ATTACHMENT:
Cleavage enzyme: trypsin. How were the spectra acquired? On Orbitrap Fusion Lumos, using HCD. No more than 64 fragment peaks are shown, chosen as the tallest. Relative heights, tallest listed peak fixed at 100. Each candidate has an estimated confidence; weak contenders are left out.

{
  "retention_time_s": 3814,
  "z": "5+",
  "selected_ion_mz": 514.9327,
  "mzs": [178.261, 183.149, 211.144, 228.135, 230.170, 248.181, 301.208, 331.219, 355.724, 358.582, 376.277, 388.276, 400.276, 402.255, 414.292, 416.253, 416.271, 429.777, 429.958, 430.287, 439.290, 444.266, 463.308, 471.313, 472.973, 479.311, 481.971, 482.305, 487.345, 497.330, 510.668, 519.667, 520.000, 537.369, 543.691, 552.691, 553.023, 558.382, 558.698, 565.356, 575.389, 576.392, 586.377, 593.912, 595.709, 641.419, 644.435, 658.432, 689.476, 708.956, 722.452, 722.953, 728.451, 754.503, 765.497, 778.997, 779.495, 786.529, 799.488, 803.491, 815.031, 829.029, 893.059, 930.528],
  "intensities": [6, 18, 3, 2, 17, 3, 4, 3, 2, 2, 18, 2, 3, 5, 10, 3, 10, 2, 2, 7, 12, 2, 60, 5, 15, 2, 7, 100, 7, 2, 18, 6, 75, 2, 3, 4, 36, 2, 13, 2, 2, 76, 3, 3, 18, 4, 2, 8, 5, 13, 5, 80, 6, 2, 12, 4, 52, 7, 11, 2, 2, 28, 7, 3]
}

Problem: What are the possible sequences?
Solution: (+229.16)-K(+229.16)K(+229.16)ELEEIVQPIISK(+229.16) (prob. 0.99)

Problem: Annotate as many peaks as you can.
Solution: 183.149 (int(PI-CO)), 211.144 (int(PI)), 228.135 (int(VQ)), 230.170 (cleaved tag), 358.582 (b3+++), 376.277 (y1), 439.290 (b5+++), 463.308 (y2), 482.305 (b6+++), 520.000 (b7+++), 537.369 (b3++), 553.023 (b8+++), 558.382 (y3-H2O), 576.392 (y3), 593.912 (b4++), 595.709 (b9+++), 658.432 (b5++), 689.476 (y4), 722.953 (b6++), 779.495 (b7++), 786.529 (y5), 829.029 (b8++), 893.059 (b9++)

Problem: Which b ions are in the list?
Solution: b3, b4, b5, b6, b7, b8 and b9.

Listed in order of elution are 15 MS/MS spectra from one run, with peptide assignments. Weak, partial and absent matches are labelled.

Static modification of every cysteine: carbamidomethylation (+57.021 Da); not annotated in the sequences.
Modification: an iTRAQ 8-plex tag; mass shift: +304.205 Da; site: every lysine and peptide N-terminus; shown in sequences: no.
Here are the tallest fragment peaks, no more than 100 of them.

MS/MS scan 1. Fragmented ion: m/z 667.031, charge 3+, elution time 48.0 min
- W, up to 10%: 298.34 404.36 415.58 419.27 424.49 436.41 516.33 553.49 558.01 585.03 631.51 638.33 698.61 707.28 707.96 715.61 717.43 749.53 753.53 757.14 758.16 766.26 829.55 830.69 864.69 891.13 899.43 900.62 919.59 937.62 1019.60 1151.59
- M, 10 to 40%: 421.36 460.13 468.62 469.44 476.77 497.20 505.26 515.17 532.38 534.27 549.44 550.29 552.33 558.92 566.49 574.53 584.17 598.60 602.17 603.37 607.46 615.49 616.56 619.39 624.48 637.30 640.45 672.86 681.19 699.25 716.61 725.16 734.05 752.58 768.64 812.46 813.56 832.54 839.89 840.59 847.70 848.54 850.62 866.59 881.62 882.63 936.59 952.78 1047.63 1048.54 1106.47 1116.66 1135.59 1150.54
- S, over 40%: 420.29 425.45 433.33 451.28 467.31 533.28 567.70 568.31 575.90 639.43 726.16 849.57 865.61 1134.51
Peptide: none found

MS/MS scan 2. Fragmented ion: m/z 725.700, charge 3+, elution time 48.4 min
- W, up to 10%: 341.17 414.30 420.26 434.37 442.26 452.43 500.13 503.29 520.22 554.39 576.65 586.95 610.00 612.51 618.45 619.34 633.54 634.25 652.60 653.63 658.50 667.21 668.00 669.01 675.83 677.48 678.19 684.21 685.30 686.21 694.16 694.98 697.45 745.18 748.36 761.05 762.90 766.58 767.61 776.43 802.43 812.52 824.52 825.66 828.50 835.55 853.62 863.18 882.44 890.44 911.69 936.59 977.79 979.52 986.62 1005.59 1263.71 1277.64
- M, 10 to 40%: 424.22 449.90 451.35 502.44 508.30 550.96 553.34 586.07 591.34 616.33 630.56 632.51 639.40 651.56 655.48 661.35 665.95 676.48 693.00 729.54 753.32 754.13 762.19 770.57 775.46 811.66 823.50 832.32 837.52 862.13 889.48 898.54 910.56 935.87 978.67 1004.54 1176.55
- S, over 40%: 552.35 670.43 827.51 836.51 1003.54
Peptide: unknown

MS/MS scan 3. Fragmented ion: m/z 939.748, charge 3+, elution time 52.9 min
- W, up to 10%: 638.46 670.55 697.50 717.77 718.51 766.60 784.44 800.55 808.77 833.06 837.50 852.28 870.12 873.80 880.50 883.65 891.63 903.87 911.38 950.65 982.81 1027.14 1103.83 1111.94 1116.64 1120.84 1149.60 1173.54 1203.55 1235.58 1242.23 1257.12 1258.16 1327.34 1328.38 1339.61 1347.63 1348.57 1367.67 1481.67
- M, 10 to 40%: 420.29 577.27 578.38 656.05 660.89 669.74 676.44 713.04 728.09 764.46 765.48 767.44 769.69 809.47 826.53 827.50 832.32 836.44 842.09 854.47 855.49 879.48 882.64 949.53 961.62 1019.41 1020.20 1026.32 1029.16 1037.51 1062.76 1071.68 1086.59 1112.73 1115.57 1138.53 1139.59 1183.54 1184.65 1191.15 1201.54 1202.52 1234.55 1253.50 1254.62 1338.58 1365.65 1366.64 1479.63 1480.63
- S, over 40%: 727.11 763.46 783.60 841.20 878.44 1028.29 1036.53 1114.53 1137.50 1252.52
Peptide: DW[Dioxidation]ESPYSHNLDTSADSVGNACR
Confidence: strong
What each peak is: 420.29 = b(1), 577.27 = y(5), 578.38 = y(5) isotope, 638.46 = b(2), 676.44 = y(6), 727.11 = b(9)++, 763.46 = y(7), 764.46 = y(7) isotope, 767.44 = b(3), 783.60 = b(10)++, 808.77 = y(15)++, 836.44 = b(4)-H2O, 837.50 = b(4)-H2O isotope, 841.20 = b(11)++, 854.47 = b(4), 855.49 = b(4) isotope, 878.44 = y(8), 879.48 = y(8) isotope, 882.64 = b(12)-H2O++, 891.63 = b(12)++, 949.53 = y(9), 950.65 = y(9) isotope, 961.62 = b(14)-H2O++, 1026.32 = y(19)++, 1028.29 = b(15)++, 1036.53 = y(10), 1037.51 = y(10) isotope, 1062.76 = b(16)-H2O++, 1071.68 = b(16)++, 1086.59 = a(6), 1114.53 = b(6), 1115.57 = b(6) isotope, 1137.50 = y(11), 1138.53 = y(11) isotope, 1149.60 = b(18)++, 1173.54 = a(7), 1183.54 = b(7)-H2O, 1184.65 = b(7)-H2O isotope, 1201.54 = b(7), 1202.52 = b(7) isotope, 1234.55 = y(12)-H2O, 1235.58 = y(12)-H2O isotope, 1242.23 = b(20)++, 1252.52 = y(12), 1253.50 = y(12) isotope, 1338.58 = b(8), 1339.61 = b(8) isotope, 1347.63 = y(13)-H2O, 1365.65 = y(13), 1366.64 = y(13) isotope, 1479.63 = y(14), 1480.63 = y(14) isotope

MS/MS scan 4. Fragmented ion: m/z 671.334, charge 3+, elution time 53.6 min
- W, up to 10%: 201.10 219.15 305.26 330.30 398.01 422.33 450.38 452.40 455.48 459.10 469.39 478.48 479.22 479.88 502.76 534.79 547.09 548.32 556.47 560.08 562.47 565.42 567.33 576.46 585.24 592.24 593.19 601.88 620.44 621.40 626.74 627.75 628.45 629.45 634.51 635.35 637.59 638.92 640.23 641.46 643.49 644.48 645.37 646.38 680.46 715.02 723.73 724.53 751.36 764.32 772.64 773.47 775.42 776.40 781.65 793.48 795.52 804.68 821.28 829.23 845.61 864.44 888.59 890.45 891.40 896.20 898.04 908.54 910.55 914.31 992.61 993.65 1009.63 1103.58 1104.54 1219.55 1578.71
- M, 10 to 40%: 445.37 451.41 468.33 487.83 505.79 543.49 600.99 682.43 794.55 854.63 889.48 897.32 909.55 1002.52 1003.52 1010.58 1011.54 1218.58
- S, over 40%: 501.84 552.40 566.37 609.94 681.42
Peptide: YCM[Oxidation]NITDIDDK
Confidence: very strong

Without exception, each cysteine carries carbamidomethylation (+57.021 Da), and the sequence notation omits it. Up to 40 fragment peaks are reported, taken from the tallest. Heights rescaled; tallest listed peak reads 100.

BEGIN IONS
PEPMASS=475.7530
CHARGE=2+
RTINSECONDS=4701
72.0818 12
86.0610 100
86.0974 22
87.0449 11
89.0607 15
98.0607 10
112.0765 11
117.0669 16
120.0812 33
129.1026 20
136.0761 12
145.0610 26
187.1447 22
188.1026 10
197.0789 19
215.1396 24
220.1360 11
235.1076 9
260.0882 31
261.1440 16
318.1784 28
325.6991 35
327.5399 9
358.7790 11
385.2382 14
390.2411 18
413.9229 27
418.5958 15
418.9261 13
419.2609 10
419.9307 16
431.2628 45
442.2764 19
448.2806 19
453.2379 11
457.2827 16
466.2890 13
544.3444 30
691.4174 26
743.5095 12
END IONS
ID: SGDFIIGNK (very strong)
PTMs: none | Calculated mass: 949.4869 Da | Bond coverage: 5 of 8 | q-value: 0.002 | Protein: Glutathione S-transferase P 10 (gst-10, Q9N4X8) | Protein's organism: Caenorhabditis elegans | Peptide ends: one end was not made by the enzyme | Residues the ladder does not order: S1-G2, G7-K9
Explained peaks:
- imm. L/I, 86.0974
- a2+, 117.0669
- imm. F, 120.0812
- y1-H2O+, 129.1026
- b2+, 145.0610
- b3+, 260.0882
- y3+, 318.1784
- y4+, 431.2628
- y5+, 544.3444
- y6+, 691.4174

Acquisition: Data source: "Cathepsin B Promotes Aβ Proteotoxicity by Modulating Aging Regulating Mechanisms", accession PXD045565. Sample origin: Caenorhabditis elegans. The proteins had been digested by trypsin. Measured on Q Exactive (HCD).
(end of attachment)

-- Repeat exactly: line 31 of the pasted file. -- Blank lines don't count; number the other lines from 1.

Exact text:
- M, 10 to 40%: 420.29 577.27 578.38 656.05 660.89 669.74 676.44 713.04 728.09 764.46 765.48 767.44 769.69 809.47 826.53 827.50 832.32 836.44 842.09 854.47 855.49 879.48 882.64 949.53 961.62 1019.41 1020.20 1026.32 1029.16 1037.51 1062.76 1071.68 1086.59 1112.73 1115.57 1138.53 1139.59 1183.54 1184.65 1191.15 1201.54 1202.52 1234.55 1253.50 1254.62 1338.58 1365.65 1366.64 1479.63 1480.63